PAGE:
Eric broke free from his shackles. He followed his passion and became a travel writer. Now if only I could do that…

Misconception of Passion

Passion is a strong term. For me, starting with passion isn’t a good place to begin. I don’t feel passionate about anything in particular.

I think maybe the word itself is the cause for a lot of anxiety.

So what do I do since I don’t feel like I have a passion?

Pick One Thing and Move in That Direction

What interests you today? For me, it’s writing, entrepreneurship, and psychology. These are areas that I pursue a little every day.

I don’t expect to make money from these interests right now, and that’s okay. Because I enjoy these things already, I don’t need to make money.

Dive Deep in What You Like

What area do you really like? What are you interested in at the moment? Dive deep into that area.

Discover everything you can about that area. Read about it. Talk to people who work in it. Study it. And finally, become that area.

Take music for example. If I become really passionate about music, I would first start to play an instrument and understand music theory.

I would talk to other musicians and get their advice. I would hire a coach or teacher to help me become better. And I would practice every single day.

What if I lose interest?

I talk to other musicians and take lessons for six months. But don’t feel as interested in music as I did before. Now what?

Naturally, I would move on. It’s a simple as that! It’s okay to quit something that you thought you were more interested in at one point in time.

You are searching for your passion (or something like it). Don’t pursue something that you don’t want to do anymore. It isn’t a life sentence. Don’t be afraid to quit.

Move on to the next thing

Move on to whatever interests you next. Pursue this thing until you lose interest. Or continue to pursue it as long as you enjoy it.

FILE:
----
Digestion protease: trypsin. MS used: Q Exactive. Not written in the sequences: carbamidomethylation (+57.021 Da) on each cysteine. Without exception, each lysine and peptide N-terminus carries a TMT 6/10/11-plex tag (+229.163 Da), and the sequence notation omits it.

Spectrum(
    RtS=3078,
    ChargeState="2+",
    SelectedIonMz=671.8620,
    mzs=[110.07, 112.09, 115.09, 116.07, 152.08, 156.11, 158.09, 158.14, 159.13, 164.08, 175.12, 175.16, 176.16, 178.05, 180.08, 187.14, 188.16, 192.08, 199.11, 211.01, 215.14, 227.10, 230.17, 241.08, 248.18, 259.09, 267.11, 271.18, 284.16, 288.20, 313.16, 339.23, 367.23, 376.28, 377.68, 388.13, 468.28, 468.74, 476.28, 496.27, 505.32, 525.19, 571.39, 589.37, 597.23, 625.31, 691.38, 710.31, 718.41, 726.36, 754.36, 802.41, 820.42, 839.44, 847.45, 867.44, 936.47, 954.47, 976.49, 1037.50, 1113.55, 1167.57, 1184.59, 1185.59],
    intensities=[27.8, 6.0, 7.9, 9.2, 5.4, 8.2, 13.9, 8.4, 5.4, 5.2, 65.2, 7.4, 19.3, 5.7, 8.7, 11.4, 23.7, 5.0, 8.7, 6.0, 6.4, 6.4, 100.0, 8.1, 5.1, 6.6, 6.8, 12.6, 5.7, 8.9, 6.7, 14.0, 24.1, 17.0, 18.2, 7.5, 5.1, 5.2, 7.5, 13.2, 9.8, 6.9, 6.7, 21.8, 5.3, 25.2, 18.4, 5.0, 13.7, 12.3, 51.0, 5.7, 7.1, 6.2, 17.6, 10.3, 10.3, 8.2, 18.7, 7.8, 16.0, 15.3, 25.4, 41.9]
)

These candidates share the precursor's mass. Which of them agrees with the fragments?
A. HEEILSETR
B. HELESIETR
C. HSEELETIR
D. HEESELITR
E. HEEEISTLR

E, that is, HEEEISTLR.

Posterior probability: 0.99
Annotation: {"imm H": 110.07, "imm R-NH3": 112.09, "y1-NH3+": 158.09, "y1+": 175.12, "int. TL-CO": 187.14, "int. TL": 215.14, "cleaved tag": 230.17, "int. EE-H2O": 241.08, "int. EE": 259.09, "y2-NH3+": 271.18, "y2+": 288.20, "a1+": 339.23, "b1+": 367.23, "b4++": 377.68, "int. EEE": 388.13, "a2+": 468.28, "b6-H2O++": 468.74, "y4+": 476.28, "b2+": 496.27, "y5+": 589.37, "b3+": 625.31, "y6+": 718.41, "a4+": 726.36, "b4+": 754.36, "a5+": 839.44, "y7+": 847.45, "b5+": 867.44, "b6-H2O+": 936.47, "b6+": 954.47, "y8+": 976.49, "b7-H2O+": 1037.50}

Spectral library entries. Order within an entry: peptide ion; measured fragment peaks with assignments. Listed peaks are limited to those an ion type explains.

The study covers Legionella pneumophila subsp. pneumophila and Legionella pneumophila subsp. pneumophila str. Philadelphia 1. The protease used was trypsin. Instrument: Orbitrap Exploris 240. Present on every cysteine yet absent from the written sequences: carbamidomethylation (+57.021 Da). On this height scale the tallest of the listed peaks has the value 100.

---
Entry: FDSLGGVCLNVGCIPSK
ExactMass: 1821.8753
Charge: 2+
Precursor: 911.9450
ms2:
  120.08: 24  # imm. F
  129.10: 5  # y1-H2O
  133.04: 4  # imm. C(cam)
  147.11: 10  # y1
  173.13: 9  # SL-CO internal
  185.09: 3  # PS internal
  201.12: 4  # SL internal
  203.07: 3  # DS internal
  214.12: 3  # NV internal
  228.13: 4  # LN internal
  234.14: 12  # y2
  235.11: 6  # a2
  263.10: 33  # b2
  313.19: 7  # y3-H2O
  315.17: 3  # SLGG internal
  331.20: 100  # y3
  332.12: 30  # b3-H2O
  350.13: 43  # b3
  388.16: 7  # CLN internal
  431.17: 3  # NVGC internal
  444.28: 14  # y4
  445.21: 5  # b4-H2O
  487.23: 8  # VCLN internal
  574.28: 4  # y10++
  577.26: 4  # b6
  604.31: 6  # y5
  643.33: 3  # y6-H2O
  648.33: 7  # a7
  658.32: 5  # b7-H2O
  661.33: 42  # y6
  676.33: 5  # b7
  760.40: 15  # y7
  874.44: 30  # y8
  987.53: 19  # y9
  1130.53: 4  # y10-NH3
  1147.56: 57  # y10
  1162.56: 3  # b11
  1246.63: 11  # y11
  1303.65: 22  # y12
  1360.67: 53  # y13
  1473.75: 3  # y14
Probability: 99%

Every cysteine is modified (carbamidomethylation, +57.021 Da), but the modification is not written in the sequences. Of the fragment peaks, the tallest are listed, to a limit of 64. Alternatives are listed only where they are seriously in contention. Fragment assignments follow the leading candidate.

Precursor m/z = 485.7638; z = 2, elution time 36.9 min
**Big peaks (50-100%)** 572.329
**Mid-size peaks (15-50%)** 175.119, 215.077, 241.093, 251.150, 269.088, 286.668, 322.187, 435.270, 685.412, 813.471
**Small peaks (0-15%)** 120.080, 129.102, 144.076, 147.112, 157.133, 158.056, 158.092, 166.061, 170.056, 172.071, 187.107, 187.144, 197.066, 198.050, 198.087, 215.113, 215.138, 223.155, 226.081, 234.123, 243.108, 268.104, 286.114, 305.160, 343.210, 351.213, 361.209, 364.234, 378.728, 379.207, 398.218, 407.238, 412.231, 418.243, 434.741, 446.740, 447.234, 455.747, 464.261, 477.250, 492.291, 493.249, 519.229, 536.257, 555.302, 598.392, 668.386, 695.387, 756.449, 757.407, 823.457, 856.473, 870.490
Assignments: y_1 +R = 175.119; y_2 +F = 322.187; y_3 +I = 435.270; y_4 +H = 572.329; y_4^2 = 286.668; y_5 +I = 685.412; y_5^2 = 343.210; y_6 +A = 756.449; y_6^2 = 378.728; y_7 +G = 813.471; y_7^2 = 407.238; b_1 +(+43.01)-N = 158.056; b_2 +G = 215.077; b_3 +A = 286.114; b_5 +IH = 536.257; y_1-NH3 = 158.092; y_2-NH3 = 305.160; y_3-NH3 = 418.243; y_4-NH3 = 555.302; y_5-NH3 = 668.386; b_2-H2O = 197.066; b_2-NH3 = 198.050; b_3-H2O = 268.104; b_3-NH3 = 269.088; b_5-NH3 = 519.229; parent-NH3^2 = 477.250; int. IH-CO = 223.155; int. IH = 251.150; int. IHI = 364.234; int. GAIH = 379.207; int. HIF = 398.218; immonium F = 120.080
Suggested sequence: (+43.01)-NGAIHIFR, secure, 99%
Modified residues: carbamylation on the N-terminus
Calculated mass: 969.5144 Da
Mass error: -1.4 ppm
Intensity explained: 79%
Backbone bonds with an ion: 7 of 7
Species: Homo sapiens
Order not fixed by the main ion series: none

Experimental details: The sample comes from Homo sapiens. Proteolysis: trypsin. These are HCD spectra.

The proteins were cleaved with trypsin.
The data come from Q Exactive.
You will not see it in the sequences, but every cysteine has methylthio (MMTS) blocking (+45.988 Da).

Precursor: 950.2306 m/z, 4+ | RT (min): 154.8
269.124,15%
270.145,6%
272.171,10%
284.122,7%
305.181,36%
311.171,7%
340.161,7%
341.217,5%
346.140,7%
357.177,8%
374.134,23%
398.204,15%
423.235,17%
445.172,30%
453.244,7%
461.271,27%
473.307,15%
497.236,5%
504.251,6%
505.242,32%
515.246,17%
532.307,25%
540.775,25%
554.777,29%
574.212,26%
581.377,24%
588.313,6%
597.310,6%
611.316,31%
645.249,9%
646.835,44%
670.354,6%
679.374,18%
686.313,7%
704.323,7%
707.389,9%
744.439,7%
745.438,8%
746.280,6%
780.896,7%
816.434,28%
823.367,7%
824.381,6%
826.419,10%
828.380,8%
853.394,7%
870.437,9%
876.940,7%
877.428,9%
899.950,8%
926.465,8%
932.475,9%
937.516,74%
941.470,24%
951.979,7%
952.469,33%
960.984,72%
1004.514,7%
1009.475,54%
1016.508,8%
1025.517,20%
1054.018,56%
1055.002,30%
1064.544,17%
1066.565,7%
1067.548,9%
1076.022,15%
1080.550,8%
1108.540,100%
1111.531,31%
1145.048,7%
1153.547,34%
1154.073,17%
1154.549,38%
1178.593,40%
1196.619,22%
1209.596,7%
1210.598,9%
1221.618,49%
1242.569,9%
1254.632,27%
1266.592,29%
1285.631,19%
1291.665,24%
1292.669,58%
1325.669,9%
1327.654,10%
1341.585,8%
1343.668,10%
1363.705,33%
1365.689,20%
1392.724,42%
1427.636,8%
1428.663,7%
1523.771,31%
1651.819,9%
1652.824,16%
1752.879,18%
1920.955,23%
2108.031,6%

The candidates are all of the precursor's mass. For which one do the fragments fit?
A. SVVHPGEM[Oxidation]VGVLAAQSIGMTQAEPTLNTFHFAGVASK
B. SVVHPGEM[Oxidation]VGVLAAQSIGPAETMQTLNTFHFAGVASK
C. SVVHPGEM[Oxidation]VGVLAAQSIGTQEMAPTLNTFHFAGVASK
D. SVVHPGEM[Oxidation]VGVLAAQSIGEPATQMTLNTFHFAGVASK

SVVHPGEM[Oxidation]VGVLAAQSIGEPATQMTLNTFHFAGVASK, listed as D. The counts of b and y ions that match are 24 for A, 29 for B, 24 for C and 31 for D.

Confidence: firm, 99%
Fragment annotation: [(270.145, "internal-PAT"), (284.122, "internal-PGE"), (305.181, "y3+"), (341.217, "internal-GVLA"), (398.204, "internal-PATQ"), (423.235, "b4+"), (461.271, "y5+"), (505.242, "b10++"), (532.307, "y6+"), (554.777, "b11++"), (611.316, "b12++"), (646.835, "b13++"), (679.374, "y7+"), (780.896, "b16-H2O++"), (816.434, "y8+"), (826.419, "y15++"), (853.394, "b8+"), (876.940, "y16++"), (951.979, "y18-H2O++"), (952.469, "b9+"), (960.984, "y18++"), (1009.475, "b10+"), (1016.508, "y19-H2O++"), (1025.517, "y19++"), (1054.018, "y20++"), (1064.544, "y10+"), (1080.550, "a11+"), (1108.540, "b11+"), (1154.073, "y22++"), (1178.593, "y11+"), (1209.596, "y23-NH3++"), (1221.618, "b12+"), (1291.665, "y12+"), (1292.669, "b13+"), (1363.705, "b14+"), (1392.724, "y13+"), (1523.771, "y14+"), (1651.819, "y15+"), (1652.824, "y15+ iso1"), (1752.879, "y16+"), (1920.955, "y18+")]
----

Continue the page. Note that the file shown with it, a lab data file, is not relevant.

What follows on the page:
It’s okay to quit what you are doing and move on to the next thing. One of two things will happen: you will find what brings you to life or you will add tools to the toolbox for the future.

When you pursue diverse interests, you become proficient in different areas.

Let’s say I’m interested in music for a few months but eventually get bored. I become interested in psychology and marketing. Then I become extremely interested in computers.

After becoming proficient in those areas, I could take all of this knowledge and combine it into one new idea. After all, that’s how many of the great careers or products began.

Doing many things before finding “the one”

One person who’s done a number of things before finding his true calling is Robert Greene.

Robert Greene is the bestselling author of the 48 Laws of Power, The Art of Seduction, and Mastery. But he didn’t become a best seller overnight.

Greene said that he worked 80 jobs before becoming a best-selling author. He previously worked as a construction worker, screenwriter, and hotel receptionist.

He learned a lot from those jobs. He worked many crappy jobs with crappy people and was able to take everything he learned and make something out of it. This ultimately led to him writing The 48 Laws of Power and The Art of Seduction.

That’s what I strive to do

I follow my interests in my free time, working on them a little bit here and there as I can. I pick a path and go down that path as far I want. There will be detours along the way. There already have been. And that’s okay with me.

I don’t get paid for what I’m pursuing right now, and that’s fine.

I don’t make money from writing, but I do it because I enjoy it. I enjoy the challenge of researching and writing and expressing my thoughts.

I don’t have a passion. But lately I haven’t been waking up in the middle of the week worrying.

I pursue what interests me in my free time. If these interests amount to something down the road, great! If not, at least I’m doing something I enjoy in my free time and staying productive.

What do you think? Have you found your passion? What did your journey look like?